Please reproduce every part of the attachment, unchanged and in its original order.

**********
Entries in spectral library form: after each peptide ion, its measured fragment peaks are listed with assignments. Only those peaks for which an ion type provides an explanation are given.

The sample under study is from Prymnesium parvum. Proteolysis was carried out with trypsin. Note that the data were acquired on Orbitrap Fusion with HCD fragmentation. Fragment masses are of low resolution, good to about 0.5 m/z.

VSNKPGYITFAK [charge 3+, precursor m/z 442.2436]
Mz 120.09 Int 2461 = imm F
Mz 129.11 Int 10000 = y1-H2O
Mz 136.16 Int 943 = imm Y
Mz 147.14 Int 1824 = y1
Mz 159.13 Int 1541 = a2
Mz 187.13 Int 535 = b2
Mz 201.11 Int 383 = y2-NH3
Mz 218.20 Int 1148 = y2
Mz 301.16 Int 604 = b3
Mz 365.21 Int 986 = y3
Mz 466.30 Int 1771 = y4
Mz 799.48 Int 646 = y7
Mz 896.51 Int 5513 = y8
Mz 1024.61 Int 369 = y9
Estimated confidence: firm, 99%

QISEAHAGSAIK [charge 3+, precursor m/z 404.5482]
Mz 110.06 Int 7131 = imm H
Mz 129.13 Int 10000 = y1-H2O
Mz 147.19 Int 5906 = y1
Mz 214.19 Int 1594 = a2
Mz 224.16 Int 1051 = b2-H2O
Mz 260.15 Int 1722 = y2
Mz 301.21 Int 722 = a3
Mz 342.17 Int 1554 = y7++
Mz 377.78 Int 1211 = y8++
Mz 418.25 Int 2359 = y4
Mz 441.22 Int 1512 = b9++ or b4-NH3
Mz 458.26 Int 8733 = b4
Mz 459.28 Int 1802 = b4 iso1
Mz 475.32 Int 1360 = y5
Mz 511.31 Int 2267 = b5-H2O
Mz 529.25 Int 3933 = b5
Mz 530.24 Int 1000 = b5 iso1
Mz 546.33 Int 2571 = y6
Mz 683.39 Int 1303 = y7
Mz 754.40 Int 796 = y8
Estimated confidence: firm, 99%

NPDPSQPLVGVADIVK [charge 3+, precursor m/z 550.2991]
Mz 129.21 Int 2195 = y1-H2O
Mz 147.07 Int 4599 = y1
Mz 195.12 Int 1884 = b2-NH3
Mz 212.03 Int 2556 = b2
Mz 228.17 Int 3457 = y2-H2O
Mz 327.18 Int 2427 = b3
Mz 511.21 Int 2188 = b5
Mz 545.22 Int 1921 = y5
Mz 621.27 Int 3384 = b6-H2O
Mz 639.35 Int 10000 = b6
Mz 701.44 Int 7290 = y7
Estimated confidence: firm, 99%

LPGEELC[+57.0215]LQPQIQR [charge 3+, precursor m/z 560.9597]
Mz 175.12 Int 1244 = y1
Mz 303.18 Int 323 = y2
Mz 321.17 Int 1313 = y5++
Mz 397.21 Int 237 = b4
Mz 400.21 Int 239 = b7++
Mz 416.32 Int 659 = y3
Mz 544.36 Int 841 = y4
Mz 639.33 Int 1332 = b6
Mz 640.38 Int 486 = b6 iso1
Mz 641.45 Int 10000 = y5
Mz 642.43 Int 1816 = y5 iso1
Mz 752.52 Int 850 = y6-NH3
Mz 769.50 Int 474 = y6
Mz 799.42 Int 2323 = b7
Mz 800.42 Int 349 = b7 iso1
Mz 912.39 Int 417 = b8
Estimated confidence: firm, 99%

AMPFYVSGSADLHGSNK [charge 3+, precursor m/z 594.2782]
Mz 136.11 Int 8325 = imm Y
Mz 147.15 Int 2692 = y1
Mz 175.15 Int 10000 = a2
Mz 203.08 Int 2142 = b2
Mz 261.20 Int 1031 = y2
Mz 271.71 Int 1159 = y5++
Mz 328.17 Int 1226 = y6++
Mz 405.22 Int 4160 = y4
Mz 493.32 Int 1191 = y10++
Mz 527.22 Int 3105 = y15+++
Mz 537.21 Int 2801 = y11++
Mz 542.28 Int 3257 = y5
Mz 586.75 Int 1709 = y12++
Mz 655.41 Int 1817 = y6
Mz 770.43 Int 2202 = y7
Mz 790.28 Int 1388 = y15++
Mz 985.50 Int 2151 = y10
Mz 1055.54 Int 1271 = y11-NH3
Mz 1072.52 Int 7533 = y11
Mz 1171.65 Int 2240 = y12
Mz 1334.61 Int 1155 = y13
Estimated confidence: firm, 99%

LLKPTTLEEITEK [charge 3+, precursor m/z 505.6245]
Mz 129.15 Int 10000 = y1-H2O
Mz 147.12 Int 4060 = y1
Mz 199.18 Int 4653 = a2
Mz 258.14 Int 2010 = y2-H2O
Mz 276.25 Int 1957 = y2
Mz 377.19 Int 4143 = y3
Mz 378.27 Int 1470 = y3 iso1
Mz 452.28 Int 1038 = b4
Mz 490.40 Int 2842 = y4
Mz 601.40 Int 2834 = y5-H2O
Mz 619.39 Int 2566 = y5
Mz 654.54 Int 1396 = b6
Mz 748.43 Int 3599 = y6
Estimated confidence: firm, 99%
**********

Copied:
Entries in spectral library form: after each peptide ion, its measured fragment peaks are listed with assignments. Only those peaks for which an ion type provides an explanation are given.

The sample under study is from Prymnesium parvum. Proteolysis was carried out with trypsin. Note that the data were acquired on Orbitrap Fusion with HCD fragmentation. Fragment masses are of low resolution, good to about 0.5 m/z.

VSNKPGYITFAK [charge 3+, precursor m/z 442.2436]
Mz 120.09 Int 2461 = imm F
Mz 129.11 Int 10000 = y1-H2O
Mz 136.16 Int 943 = imm Y
Mz 147.14 Int 1824 = y1
Mz 159.13 Int 1541 = a2
Mz 187.13 Int 535 = b2
Mz 201.11 Int 383 = y2-NH3
Mz 218.20 Int 1148 = y2
Mz 301.16 Int 604 = b3
Mz 365.21 Int 986 = y3
Mz 466.30 Int 1771 = y4
Mz 799.48 Int 646 = y7
Mz 896.51 Int 5513 = y8
Mz 1024.61 Int 369 = y9
Estimated confidence: firm, 99%

QISEAHAGSAIK [charge 3+, precursor m/z 404.5482]
Mz 110.06 Int 7131 = imm H
Mz 129.13 Int 10000 = y1-H2O
Mz 147.19 Int 5906 = y1
Mz 214.19 Int 1594 = a2
Mz 224.16 Int 1051 = b2-H2O
Mz 260.15 Int 1722 = y2
Mz 301.21 Int 722 = a3
Mz 342.17 Int 1554 = y7++
Mz 377.78 Int 1211 = y8++
Mz 418.25 Int 2359 = y4
Mz 441.22 Int 1512 = b9++ or b4-NH3
Mz 458.26 Int 8733 = b4
Mz 459.28 Int 1802 = b4 iso1
Mz 475.32 Int 1360 = y5
Mz 511.31 Int 2267 = b5-H2O
Mz 529.25 Int 3933 = b5
Mz 530.24 Int 1000 = b5 iso1
Mz 546.33 Int 2571 = y6
Mz 683.39 Int 1303 = y7
Mz 754.40 Int 796 = y8
Estimated confidence: firm, 99%

NPDPSQPLVGVADIVK [charge 3+, precursor m/z 550.2991]
Mz 129.21 Int 2195 = y1-H2O
Mz 147.07 Int 4599 = y1
Mz 195.12 Int 1884 = b2-NH3
Mz 212.03 Int 2556 = b2
Mz 228.17 Int 3457 = y2-H2O
Mz 327.18 Int 2427 = b3
Mz 511.21 Int 2188 = b5
Mz 545.22 Int 1921 = y5
Mz 621.27 Int 3384 = b6-H2O
Mz 639.35 Int 10000 = b6
Mz 701.44 Int 7290 = y7
Estimated confidence: firm, 99%

LPGEELC[+57.0215]LQPQIQR [charge 3+, precursor m/z 560.9597]
Mz 175.12 Int 1244 = y1
Mz 303.18 Int 323 = y2
Mz 321.17 Int 1313 = y5++
Mz 397.21 Int 237 = b4
Mz 400.21 Int 239 = b7++
Mz 416.32 Int 659 = y3
Mz 544.36 Int 841 = y4
Mz 639.33 Int 1332 = b6
Mz 640.38 Int 486 = b6 iso1
Mz 641.45 Int 10000 = y5
Mz 642.43 Int 1816 = y5 iso1
Mz 752.52 Int 850 = y6-NH3
Mz 769.50 Int 474 = y6
Mz 799.42 Int 2323 = b7
Mz 800.42 Int 349 = b7 iso1
Mz 912.39 Int 417 = b8
Estimated confidence: firm, 99%

AMPFYVSGSADLHGSNK [charge 3+, precursor m/z 594.2782]
Mz 136.11 Int 8325 = imm Y
Mz 147.15 Int 2692 = y1
Mz 175.15 Int 10000 = a2
Mz 203.08 Int 2142 = b2
Mz 261.20 Int 1031 = y2
Mz 271.71 Int 1159 = y5++
Mz 328.17 Int 1226 = y6++
Mz 405.22 Int 4160 = y4
Mz 493.32 Int 1191 = y10++
Mz 527.22 Int 3105 = y15+++
Mz 537.21 Int 2801 = y11++
Mz 542.28 Int 3257 = y5
Mz 586.75 Int 1709 = y12++
Mz 655.41 Int 1817 = y6
Mz 770.43 Int 2202 = y7
Mz 790.28 Int 1388 = y15++
Mz 985.50 Int 2151 = y10
Mz 1055.54 Int 1271 = y11-NH3
Mz 1072.52 Int 7533 = y11
Mz 1171.65 Int 2240 = y12
Mz 1334.61 Int 1155 = y13
Estimated confidence: firm, 99%

LLKPTTLEEITEK [charge 3+, precursor m/z 505.6245]
Mz 129.15 Int 10000 = y1-H2O
Mz 147.12 Int 4060 = y1
Mz 199.18 Int 4653 = a2
Mz 258.14 Int 2010 = y2-H2O
Mz 276.25 Int 1957 = y2
Mz 377.19 Int 4143 = y3
Mz 378.27 Int 1470 = y3 iso1
Mz 452.28 Int 1038 = b4
Mz 490.40 Int 2842 = y4
Mz 601.40 Int 2834 = y5-H2O
Mz 619.39 Int 2566 = y5
Mz 654.54 Int 1396 = b6
Mz 748.43 Int 3599 = y6
Estimated confidence: firm, 99%